In Flushing, a protest against ‘turnaround’ mode for the city’s oldest public school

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Flushing High School. (Elizabeth Gonzalez)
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The oldest public school in New York City is facing dramatic changes, and potential closure.

On Friday, opponents of the Bloomberg administration’s school-improvement measures, among them State Senator Toby Ann Stavisky, gathered in front of Flushing High School in Queens to ask for a reprieve for the 139-year-old institution.

“I think we have to give Flushing High School a chance,” Stavisky said. “I think the mayor is wrong to seek to close all the large schools. It's a landmark, you can't just switch things around.

The school has been placed in “turnaround” mode, which could entail up to half the teachers being replaced. The speakers advocated the continuation of a less jarring improvement program that was put in place last year.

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The new reform initiatives of the city Department of Education began last year with a memorandum that gave the department over $58 million to reform 44 of the city's worst schools. Flushing High made the list.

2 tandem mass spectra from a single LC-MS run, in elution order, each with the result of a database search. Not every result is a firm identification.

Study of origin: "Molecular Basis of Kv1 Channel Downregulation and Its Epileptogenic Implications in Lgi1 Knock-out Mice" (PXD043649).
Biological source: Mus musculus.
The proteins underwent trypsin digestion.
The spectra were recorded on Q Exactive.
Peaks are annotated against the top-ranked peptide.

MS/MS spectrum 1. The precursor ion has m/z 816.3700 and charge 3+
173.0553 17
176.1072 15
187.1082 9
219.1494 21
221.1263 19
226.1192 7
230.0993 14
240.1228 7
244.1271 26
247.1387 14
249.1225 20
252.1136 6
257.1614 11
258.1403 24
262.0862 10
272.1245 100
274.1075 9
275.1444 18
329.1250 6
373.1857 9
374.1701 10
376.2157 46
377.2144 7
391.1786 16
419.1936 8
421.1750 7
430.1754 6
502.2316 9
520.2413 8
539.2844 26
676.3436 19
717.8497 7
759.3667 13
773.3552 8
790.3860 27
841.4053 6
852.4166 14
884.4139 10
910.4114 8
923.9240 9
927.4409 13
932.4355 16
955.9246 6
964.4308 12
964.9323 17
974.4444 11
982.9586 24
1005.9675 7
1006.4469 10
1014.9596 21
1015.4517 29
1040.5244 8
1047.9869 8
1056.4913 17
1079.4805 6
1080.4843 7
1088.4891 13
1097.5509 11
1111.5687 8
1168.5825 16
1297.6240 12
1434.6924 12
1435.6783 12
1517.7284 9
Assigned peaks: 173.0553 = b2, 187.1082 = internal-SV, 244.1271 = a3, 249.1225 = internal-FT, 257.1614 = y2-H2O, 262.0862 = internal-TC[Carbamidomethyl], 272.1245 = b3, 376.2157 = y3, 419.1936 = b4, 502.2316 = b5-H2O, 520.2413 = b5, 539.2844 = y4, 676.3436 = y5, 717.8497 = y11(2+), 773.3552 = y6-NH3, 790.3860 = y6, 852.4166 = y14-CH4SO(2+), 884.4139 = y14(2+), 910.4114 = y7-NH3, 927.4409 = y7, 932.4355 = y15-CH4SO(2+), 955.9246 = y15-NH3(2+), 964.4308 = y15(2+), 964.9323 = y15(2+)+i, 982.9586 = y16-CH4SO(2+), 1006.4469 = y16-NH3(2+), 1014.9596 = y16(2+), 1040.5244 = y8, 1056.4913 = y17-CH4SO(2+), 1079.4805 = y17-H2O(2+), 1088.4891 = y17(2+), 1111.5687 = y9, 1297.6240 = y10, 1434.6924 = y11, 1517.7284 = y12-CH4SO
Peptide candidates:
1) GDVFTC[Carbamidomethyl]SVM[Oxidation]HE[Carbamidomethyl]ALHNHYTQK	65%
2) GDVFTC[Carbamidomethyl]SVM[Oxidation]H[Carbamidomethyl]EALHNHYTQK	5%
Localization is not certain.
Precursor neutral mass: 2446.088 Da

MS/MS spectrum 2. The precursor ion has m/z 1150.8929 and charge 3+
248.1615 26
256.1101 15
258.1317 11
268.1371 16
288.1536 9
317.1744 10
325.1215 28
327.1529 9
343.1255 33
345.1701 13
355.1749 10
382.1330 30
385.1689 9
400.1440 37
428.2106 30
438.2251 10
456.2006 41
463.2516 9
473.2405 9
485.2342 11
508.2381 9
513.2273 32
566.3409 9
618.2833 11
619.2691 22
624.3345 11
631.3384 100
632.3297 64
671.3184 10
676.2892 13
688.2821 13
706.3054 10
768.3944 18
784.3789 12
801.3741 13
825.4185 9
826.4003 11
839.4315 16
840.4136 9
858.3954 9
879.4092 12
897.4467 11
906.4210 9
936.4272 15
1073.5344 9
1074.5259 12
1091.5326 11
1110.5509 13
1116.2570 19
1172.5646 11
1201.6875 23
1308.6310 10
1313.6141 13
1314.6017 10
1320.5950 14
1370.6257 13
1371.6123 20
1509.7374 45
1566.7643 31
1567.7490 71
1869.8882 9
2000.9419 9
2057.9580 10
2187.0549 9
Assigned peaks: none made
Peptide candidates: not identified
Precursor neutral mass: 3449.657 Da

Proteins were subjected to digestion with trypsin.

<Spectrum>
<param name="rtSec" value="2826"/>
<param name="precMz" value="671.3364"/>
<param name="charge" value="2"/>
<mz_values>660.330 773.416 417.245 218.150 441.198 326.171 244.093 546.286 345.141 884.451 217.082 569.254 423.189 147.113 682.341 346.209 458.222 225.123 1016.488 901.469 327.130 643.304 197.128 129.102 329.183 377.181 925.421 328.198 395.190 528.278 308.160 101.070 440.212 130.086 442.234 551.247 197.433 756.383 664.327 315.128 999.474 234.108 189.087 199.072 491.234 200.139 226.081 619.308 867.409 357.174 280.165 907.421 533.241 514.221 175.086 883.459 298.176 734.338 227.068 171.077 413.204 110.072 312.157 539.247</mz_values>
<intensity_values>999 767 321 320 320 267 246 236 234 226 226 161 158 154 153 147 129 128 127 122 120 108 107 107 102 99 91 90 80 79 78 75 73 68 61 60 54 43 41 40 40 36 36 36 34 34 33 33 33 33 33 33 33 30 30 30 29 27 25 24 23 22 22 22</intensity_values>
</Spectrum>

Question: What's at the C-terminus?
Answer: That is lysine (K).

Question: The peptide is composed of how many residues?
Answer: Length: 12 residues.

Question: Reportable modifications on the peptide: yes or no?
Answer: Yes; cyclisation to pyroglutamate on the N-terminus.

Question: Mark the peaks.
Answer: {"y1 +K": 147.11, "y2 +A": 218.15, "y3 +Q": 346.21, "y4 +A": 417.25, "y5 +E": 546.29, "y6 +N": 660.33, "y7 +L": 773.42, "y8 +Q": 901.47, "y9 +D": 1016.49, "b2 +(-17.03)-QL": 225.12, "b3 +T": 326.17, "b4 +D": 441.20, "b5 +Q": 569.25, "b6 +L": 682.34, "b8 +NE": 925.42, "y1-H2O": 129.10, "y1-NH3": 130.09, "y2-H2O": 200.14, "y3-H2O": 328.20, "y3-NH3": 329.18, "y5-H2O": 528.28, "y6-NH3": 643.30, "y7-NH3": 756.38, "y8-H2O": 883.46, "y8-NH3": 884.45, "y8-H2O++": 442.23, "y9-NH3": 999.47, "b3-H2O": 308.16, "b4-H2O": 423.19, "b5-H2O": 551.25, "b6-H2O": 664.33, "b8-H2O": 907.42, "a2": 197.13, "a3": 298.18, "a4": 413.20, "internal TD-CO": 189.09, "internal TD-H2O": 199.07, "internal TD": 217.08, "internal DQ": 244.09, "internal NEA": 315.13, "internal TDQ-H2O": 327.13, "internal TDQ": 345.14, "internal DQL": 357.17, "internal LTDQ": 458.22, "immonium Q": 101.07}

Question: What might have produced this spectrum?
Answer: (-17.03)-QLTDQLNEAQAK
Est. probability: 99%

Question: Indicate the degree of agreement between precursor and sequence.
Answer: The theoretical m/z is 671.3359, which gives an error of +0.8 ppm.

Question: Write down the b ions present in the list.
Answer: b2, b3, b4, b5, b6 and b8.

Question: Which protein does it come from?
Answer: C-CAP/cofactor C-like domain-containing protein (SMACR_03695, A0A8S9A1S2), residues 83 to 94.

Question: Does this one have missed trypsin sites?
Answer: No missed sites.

Although its graduation rate at Flushing High School is only 60 percent, the school staff asserts attendance is increasing, and that anyway 60 percent is a significant and steady improvement from the 54-percent graduation rate of three years ago.

The high school prides itself on its diverse student body, with more than 120 different dialects spoken. That diversity is also part of the school’s competitive disadvantage, the speakers noted: 20 percent of the students are English-language learners, on top of 11 percent who receive special education.

“We are already starting with a third of the student body already at a somewhat of a disadvantage because Flushing High School's door is open to everybody,” Stavisky said. “They don't cherry-pick. You want to come to school, Flushing High School is here to meet your needs.”

“We have seen time and time again the faces on the students when they are told that their school is failing, and they take it very seriously, and to heart, and feel that they are failing,” said Ken Cohen, president of the Northeast Queens branch of the NAACP. “The teachers feel that they are failing, the principals feel that they have failed, and the communities feel that they have failed their school.”

“It's disruptive to the community and to the educational process,” said the school librarian, Christine Hatami. “If someone tells you you're school is failing, how would you feel?”